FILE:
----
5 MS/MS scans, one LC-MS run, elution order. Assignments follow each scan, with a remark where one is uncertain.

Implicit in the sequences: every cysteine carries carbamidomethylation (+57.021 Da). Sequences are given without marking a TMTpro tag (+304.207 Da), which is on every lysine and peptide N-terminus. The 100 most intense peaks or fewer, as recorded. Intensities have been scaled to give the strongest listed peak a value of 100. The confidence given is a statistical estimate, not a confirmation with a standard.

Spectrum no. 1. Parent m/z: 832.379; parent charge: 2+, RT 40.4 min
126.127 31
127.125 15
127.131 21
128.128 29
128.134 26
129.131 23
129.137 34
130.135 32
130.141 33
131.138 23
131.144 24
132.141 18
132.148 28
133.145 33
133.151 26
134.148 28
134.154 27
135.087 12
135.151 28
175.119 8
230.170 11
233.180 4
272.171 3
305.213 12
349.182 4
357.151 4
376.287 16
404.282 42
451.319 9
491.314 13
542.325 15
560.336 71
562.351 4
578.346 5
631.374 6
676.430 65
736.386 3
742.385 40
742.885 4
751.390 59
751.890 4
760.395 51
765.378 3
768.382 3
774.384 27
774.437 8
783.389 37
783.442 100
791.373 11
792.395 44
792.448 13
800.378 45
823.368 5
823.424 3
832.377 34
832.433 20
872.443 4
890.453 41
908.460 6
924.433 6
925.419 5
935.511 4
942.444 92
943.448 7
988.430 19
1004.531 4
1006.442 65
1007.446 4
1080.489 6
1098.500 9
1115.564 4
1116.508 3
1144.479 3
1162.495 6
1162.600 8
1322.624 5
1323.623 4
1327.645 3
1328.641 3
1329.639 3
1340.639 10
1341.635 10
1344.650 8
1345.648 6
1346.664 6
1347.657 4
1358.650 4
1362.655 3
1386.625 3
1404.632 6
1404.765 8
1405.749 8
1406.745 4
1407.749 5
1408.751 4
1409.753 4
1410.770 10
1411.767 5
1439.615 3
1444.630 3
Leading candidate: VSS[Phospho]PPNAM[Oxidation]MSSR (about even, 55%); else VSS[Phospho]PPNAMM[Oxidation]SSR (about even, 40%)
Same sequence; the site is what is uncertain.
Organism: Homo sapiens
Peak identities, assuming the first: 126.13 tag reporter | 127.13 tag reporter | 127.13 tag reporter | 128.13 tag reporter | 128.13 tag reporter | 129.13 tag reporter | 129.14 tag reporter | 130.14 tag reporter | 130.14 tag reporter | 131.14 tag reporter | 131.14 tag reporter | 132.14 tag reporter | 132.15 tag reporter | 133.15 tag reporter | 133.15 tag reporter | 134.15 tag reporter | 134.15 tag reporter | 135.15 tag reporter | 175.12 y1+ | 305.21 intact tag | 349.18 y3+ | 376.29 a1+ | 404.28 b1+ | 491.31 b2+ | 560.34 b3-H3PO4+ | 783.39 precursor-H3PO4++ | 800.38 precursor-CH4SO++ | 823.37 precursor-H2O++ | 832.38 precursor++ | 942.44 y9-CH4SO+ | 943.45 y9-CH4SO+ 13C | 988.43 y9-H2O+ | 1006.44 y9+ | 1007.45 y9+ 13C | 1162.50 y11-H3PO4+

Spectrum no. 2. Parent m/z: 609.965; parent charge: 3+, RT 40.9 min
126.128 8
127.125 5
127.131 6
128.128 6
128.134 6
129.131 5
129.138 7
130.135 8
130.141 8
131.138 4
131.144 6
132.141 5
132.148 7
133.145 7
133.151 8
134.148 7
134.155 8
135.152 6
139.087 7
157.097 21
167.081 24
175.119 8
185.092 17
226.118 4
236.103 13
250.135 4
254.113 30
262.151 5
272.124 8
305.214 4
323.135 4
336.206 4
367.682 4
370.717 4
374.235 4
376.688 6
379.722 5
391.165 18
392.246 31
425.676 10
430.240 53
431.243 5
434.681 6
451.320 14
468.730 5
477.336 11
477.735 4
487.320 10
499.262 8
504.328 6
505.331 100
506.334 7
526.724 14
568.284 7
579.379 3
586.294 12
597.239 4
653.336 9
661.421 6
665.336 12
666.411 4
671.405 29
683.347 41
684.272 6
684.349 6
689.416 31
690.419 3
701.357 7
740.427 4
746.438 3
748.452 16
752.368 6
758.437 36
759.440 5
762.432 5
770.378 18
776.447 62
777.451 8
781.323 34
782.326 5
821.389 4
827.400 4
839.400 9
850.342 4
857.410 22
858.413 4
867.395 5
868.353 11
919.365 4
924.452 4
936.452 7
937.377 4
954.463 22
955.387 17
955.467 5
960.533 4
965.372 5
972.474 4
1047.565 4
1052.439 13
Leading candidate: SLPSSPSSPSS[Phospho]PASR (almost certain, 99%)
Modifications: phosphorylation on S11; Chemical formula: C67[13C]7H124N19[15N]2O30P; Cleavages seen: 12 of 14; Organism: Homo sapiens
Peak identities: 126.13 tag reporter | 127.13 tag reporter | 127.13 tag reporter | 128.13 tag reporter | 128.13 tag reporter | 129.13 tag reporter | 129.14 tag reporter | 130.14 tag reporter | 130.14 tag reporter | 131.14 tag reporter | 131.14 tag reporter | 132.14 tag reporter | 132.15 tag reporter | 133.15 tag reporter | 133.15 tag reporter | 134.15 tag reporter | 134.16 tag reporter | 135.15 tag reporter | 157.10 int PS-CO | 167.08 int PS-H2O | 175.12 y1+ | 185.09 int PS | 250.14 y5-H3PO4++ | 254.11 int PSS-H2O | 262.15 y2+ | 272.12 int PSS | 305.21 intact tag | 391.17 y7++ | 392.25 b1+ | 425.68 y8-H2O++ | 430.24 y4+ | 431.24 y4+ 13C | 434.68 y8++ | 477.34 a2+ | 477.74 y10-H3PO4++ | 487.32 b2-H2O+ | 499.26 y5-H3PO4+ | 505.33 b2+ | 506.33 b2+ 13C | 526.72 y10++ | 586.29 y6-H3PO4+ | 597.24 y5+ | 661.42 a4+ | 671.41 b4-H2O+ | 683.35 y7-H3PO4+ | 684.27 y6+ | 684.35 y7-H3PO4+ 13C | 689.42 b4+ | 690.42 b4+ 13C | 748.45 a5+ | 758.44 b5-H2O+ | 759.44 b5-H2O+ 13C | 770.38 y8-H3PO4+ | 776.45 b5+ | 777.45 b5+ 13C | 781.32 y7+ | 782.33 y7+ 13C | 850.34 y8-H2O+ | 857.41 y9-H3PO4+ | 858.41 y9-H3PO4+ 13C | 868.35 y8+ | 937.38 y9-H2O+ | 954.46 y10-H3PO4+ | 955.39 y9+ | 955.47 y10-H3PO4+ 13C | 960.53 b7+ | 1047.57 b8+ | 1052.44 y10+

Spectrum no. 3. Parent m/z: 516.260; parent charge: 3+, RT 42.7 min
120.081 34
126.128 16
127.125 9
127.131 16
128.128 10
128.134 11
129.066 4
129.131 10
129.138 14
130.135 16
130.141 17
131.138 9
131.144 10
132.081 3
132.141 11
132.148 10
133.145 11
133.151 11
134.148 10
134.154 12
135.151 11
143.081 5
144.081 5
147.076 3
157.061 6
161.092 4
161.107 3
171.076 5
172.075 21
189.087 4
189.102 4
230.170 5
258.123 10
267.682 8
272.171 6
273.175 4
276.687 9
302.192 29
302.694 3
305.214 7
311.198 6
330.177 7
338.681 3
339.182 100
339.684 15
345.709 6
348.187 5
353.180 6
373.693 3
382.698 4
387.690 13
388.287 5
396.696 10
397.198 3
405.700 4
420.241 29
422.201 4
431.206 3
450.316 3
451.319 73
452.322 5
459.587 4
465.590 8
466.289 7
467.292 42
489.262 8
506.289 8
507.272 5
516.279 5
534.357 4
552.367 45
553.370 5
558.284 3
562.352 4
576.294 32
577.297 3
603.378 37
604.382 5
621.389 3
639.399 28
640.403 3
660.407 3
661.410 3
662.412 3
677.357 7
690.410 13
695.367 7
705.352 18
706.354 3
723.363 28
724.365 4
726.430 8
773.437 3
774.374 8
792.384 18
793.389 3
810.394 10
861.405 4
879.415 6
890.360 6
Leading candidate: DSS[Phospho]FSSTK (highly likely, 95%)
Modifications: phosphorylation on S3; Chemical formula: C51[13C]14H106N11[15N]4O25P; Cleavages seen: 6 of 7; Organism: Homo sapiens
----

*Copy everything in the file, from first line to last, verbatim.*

5 MS/MS scans, one LC-MS run, elution order. Assignments follow each scan, with a remark where one is uncertain.

Implicit in the sequences: every cysteine carries carbamidomethylation (+57.021 Da). Sequences are given without marking a TMTpro tag (+304.207 Da), which is on every lysine and peptide N-terminus. The 100 most intense peaks or fewer, as recorded. Intensities have been scaled to give the strongest listed peak a value of 100. The confidence given is a statistical estimate, not a confirmation with a standard.

Spectrum no. 1. Parent m/z: 832.379; parent charge: 2+, RT 40.4 min
126.127 31
127.125 15
127.131 21
128.128 29
128.134 26
129.131 23
129.137 34
130.135 32
130.141 33
131.138 23
131.144 24
132.141 18
132.148 28
133.145 33
133.151 26
134.148 28
134.154 27
135.087 12
135.151 28
175.119 8
230.170 11
233.180 4
272.171 3
305.213 12
349.182 4
357.151 4
376.287 16
404.282 42
451.319 9
491.314 13
542.325 15
560.336 71
562.351 4
578.346 5
631.374 6
676.430 65
736.386 3
742.385 40
742.885 4
751.390 59
751.890 4
760.395 51
765.378 3
768.382 3
774.384 27
774.437 8
783.389 37
783.442 100
791.373 11
792.395 44
792.448 13
800.378 45
823.368 5
823.424 3
832.377 34
832.433 20
872.443 4
890.453 41
908.460 6
924.433 6
925.419 5
935.511 4
942.444 92
943.448 7
988.430 19
1004.531 4
1006.442 65
1007.446 4
1080.489 6
1098.500 9
1115.564 4
1116.508 3
1144.479 3
1162.495 6
1162.600 8
1322.624 5
1323.623 4
1327.645 3
1328.641 3
1329.639 3
1340.639 10
1341.635 10
1344.650 8
1345.648 6
1346.664 6
1347.657 4
1358.650 4
1362.655 3
1386.625 3
1404.632 6
1404.765 8
1405.749 8
1406.745 4
1407.749 5
1408.751 4
1409.753 4
1410.770 10
1411.767 5
1439.615 3
1444.630 3
Leading candidate: VSS[Phospho]PPNAM[Oxidation]MSSR (about even, 55%); else VSS[Phospho]PPNAMM[Oxidation]SSR (about even, 40%)
Same sequence; the site is what is uncertain.
Organism: Homo sapiens
Peak identities, assuming the first: 126.13 tag reporter | 127.13 tag reporter | 127.13 tag reporter | 128.13 tag reporter | 128.13 tag reporter | 129.13 tag reporter | 129.14 tag reporter | 130.14 tag reporter | 130.14 tag reporter | 131.14 tag reporter | 131.14 tag reporter | 132.14 tag reporter | 132.15 tag reporter | 133.15 tag reporter | 133.15 tag reporter | 134.15 tag reporter | 134.15 tag reporter | 135.15 tag reporter | 175.12 y1+ | 305.21 intact tag | 349.18 y3+ | 376.29 a1+ | 404.28 b1+ | 491.31 b2+ | 560.34 b3-H3PO4+ | 783.39 precursor-H3PO4++ | 800.38 precursor-CH4SO++ | 823.37 precursor-H2O++ | 832.38 precursor++ | 942.44 y9-CH4SO+ | 943.45 y9-CH4SO+ 13C | 988.43 y9-H2O+ | 1006.44 y9+ | 1007.45 y9+ 13C | 1162.50 y11-H3PO4+

Spectrum no. 2. Parent m/z: 609.965; parent charge: 3+, RT 40.9 min
126.128 8
127.125 5
127.131 6
128.128 6
128.134 6
129.131 5
129.138 7
130.135 8
130.141 8
131.138 4
131.144 6
132.141 5
132.148 7
133.145 7
133.151 8
134.148 7
134.155 8
135.152 6
139.087 7
157.097 21
167.081 24
175.119 8
185.092 17
226.118 4
236.103 13
250.135 4
254.113 30
262.151 5
272.124 8
305.214 4
323.135 4
336.206 4
367.682 4
370.717 4
374.235 4
376.688 6
379.722 5
391.165 18
392.246 31
425.676 10
430.240 53
431.243 5
434.681 6
451.320 14
468.730 5
477.336 11
477.735 4
487.320 10
499.262 8
504.328 6
505.331 100
506.334 7
526.724 14
568.284 7
579.379 3
586.294 12
597.239 4
653.336 9
661.421 6
665.336 12
666.411 4
671.405 29
683.347 41
684.272 6
684.349 6
689.416 31
690.419 3
701.357 7
740.427 4
746.438 3
748.452 16
752.368 6
758.437 36
759.440 5
762.432 5
770.378 18
776.447 62
777.451 8
781.323 34
782.326 5
821.389 4
827.400 4
839.400 9
850.342 4
857.410 22
858.413 4
867.395 5
868.353 11
919.365 4
924.452 4
936.452 7
937.377 4
954.463 22
955.387 17
955.467 5
960.533 4
965.372 5
972.474 4
1047.565 4
1052.439 13
Leading candidate: SLPSSPSSPSS[Phospho]PASR (almost certain, 99%)
Modifications: phosphorylation on S11; Chemical formula: C67[13C]7H124N19[15N]2O30P; Cleavages seen: 12 of 14; Organism: Homo sapiens
Peak identities: 126.13 tag reporter | 127.13 tag reporter | 127.13 tag reporter | 128.13 tag reporter | 128.13 tag reporter | 129.13 tag reporter | 129.14 tag reporter | 130.14 tag reporter | 130.14 tag reporter | 131.14 tag reporter | 131.14 tag reporter | 132.14 tag reporter | 132.15 tag reporter | 133.15 tag reporter | 133.15 tag reporter | 134.15 tag reporter | 134.16 tag reporter | 135.15 tag reporter | 157.10 int PS-CO | 167.08 int PS-H2O | 175.12 y1+ | 185.09 int PS | 250.14 y5-H3PO4++ | 254.11 int PSS-H2O | 262.15 y2+ | 272.12 int PSS | 305.21 intact tag | 391.17 y7++ | 392.25 b1+ | 425.68 y8-H2O++ | 430.24 y4+ | 431.24 y4+ 13C | 434.68 y8++ | 477.34 a2+ | 477.74 y10-H3PO4++ | 487.32 b2-H2O+ | 499.26 y5-H3PO4+ | 505.33 b2+ | 506.33 b2+ 13C | 526.72 y10++ | 586.29 y6-H3PO4+ | 597.24 y5+ | 661.42 a4+ | 671.41 b4-H2O+ | 683.35 y7-H3PO4+ | 684.27 y6+ | 684.35 y7-H3PO4+ 13C | 689.42 b4+ | 690.42 b4+ 13C | 748.45 a5+ | 758.44 b5-H2O+ | 759.44 b5-H2O+ 13C | 770.38 y8-H3PO4+ | 776.45 b5+ | 777.45 b5+ 13C | 781.32 y7+ | 782.33 y7+ 13C | 850.34 y8-H2O+ | 857.41 y9-H3PO4+ | 858.41 y9-H3PO4+ 13C | 868.35 y8+ | 937.38 y9-H2O+ | 954.46 y10-H3PO4+ | 955.39 y9+ | 955.47 y10-H3PO4+ 13C | 960.53 b7+ | 1047.57 b8+ | 1052.44 y10+

Spectrum no. 3. Parent m/z: 516.260; parent charge: 3+, RT 42.7 min
120.081 34
126.128 16
127.125 9
127.131 16
128.128 10
128.134 11
129.066 4
129.131 10
129.138 14
130.135 16
130.141 17
131.138 9
131.144 10
132.081 3
132.141 11
132.148 10
133.145 11
133.151 11
134.148 10
134.154 12
135.151 11
143.081 5
144.081 5
147.076 3
157.061 6
161.092 4
161.107 3
171.076 5
172.075 21
189.087 4
189.102 4
230.170 5
258.123 10
267.682 8
272.171 6
273.175 4
276.687 9
302.192 29
302.694 3
305.214 7
311.198 6
330.177 7
338.681 3
339.182 100
339.684 15
345.709 6
348.187 5
353.180 6
373.693 3
382.698 4
387.690 13
388.287 5
396.696 10
397.198 3
405.700 4
420.241 29
422.201 4
431.206 3
450.316 3
451.319 73
452.322 5
459.587 4
465.590 8
466.289 7
467.292 42
489.262 8
506.289 8
507.272 5
516.279 5
534.357 4
552.367 45
553.370 5
558.284 3
562.352 4
576.294 32
577.297 3
603.378 37
604.382 5
621.389 3
639.399 28
640.403 3
660.407 3
661.410 3
662.412 3
677.357 7
690.410 13
695.367 7
705.352 18
706.354 3
723.363 28
724.365 4
726.430 8
773.437 3
774.374 8
792.384 18
793.389 3
810.394 10
861.405 4
879.415 6
890.360 6
Leading candidate: DSS[Phospho]FSSTK (highly likely, 95%)
Modifications: phosphorylation on S3; Chemical formula: C51[13C]14H106N11[15N]4O25P; Cleavages seen: 6 of 7; Organism: Homo sapiens